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Health-seeking behaviour and beliefs around sore throat in The Gambia: A qualitative study

  • Maria Suau Sans ,

    Roles Conceptualization, Data curation, Formal analysis, Investigation, Methodology, Validation, Visualization, Writing – original draft, Writing – review & editing

    Affiliations Department of Disease Control, London School of Hygiene and Tropical Medicine, London, United Kingdom, The Medical Research Council Unit The Gambia at the London School of Hygiene and Tropical Medicine, Fajara, The Gambia, Clinical Research Department, London School of Hygiene and Tropical Medicine, London, United Kingdom

  • Muhammed Manneh,

    Roles Methodology, Writing – review & editing

    Affiliation The Medical Research Council Unit The Gambia at the London School of Hygiene and Tropical Medicine, Fajara, The Gambia

  • Isatou Ceesay,

    Roles Methodology, Writing – review & editing

    Affiliation The Medical Research Council Unit The Gambia at the London School of Hygiene and Tropical Medicine, Fajara, The Gambia

  • Amat Bittaye,

    Roles Methodology, Writing – review & editing

    Affiliation The Medical Research Council Unit The Gambia at the London School of Hygiene and Tropical Medicine, Fajara, The Gambia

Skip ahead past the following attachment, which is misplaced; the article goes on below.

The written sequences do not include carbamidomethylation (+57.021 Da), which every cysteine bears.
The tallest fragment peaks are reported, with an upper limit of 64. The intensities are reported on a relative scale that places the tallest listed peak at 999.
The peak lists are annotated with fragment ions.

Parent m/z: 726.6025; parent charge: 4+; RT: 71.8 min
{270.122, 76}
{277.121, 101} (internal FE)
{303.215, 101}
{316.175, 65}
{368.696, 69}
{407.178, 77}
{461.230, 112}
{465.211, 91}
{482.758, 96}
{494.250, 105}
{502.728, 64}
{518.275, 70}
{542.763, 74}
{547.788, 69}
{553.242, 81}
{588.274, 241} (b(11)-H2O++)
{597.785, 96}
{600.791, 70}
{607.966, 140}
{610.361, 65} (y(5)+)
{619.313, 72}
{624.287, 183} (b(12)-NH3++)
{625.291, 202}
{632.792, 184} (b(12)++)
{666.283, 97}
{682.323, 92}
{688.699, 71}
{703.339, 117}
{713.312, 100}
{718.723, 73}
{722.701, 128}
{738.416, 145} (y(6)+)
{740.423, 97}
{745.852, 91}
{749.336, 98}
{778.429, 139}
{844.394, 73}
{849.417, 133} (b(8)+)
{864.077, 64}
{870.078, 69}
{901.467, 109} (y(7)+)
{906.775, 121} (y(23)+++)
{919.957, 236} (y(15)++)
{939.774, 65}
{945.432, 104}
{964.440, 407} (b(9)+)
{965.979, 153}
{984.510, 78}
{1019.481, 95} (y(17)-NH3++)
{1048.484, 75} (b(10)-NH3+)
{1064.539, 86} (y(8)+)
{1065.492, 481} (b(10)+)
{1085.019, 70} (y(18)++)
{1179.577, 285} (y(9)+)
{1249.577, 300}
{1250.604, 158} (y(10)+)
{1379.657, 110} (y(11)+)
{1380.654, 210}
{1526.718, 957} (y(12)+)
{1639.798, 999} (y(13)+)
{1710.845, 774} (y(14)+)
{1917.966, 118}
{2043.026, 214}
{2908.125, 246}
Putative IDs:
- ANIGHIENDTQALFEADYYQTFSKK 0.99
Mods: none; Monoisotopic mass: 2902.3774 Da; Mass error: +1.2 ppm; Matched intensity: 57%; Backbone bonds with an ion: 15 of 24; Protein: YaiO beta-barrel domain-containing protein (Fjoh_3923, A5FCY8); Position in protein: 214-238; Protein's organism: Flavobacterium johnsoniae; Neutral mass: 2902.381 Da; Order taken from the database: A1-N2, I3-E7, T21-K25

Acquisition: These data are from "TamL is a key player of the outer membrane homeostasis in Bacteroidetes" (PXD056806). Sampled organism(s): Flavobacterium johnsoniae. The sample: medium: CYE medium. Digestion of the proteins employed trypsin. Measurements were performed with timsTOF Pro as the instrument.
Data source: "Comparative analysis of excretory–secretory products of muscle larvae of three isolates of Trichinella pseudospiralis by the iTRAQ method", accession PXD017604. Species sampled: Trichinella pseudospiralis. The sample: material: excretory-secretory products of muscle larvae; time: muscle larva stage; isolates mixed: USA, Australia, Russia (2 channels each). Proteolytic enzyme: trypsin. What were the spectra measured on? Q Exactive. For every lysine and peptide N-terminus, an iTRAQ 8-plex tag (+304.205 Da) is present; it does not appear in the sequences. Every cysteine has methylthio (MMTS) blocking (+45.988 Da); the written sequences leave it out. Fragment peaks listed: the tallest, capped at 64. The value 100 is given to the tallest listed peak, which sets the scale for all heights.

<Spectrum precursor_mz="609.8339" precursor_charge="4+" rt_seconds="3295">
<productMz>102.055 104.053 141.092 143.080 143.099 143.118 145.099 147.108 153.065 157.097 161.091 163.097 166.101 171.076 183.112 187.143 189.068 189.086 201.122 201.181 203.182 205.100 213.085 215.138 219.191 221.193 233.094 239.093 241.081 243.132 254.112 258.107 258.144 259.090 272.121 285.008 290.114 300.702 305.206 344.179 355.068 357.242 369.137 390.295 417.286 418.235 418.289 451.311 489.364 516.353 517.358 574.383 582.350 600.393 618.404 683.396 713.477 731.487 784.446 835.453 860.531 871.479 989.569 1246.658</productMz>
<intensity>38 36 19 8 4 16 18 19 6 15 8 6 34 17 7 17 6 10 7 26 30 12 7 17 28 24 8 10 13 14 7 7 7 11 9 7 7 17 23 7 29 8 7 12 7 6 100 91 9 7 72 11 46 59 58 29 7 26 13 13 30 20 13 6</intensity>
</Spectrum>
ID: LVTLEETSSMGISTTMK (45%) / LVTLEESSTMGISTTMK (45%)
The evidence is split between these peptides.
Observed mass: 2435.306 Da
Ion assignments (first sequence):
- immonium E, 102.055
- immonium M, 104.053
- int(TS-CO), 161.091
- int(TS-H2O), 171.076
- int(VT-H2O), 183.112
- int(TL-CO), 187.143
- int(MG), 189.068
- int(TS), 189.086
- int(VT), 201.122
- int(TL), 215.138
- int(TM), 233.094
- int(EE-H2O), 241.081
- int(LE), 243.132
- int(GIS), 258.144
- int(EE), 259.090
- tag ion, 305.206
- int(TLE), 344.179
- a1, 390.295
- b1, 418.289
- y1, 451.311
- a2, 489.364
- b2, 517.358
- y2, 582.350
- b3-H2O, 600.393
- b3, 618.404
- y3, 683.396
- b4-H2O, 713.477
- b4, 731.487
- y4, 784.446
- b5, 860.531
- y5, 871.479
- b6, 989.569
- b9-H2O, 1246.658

• Gabrielle de Crombrugghe,

    Roles Supervision, Writing – review & editing

    Affiliation Molecular Bacteriology Laboratory, Faculty of Medicine, Free University of Brussels, Brussels, Belgium

  • Alexander J. Keeley,

    Roles Writing – review & editing

    Affiliations The Medical Research Council Unit The Gambia at the London School of Hygiene and Tropical Medicine, Fajara, The Gambia, Clinical Research Department, London School of Hygiene and Tropical Medicine, London, United Kingdom, Division of Clinical Medicine, School of Medicine and Population Health, The University of Sheffield, Sheffield, United Kingdom

  • Thushan I. de Silva,

    Roles Investigation, Resources, Supervision, Writing – review & editing

    Affiliations Clinical Research Department, London School of Hygiene and Tropical Medicine, London, United Kingdom, Division of Clinical Medicine, School of Medicine and Population Health, The University of Sheffield, Sheffield, United Kingdom

  • Jennifer Palmer,

    Roles Conceptualization, Methodology, Supervision, Writing – review & editing

    Affiliation Department of Disease Control, London School of Hygiene and Tropical Medicine, London, United Kingdom

  • Edwin P. Armitage,

    Roles Conceptualization, Investigation, Methodology, Project administration, Resources, Supervision, Writing – review & editing

    Affiliation The Medical Research Council Unit The Gambia at the London School of Hygiene and Tropical Medicine, Fajara, The Gambia

  • Michael Marks,

    Roles Conceptualization, Funding acquisition, Investigation, Methodology, Project administration, Resources, Supervision, Writing – review & editing

    Affiliation Clinical Research Department, London School of Hygiene and Tropical Medicine, London, United Kingdom

  • on behalf of the MRCG Strep A Study Group

    Membership of the MRCG Strep A Study Group is provided in the acknowledgments.